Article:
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on September 11, 2014
A very clear presentation of Aristotle's idea of happiness. It is presented in such a clarity and comprehensible way.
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on June 13, 2003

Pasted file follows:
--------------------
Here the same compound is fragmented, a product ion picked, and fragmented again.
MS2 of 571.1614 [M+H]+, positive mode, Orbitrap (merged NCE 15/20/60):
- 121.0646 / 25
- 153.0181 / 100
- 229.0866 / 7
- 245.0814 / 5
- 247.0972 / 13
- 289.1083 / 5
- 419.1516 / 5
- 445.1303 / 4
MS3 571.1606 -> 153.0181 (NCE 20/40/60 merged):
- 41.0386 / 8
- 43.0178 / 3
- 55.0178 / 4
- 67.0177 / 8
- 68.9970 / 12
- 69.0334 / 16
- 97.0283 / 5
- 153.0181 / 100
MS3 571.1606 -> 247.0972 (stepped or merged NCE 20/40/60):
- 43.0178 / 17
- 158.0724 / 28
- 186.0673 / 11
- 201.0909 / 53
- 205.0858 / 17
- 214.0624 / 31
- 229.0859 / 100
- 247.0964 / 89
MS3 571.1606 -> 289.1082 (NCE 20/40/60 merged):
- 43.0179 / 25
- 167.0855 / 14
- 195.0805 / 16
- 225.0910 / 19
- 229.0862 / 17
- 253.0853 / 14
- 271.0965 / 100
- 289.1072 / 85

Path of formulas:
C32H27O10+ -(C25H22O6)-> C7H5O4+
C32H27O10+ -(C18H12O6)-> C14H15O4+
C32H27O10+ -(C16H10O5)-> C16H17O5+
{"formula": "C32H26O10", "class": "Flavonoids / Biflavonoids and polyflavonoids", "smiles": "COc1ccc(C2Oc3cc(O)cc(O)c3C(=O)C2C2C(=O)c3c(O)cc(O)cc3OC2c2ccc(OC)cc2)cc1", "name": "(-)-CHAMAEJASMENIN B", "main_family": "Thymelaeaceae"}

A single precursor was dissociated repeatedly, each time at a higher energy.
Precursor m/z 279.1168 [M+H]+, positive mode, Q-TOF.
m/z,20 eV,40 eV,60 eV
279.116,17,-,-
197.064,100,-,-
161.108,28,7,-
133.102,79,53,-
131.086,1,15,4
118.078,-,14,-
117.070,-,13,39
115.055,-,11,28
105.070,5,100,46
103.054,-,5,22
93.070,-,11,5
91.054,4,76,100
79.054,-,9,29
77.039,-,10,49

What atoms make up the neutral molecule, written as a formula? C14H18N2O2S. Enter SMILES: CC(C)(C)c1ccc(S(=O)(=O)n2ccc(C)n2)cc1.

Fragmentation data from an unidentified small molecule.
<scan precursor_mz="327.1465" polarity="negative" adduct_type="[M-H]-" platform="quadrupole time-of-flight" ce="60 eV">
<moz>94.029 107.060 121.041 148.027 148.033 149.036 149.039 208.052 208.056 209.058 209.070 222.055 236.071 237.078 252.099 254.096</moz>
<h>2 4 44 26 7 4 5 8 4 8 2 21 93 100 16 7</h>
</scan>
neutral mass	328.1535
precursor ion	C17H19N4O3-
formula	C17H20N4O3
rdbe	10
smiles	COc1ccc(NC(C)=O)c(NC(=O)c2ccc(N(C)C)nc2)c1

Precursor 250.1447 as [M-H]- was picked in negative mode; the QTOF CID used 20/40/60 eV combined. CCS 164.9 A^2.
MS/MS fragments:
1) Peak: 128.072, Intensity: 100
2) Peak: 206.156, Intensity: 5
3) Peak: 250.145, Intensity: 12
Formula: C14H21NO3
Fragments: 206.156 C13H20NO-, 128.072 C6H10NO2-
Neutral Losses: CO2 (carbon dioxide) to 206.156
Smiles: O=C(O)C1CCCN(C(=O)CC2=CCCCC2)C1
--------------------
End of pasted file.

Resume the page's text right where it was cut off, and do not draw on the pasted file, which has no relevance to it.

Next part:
This transformed dissertation on Aristotle, by a long-practiced philosopher who has spent much of his life working with people with different handicaps had the potential to clarify Aristotle's valorization of happiness and at the same time show how happiness as an end in itself holds for every human being. The writing is clear and the examples drawn from contemporary life are particularly vibrant, but this book is not all about Aristotle. It seems to me that the author's vision has been informed more by his spiritual position than by his wrangling with Aristotle. The author is benevolent (benevolent, whose etymolgy is erroneously revealed in these pages) but he writes with the intent of applying Aristotle as a salve for the modern problems he finds most disastrous. Vanier writes best about Aristotle on the topics of desire and friendship. The rest of the book appears a conflation of many ideologies, with Aristole the minimum ingredient.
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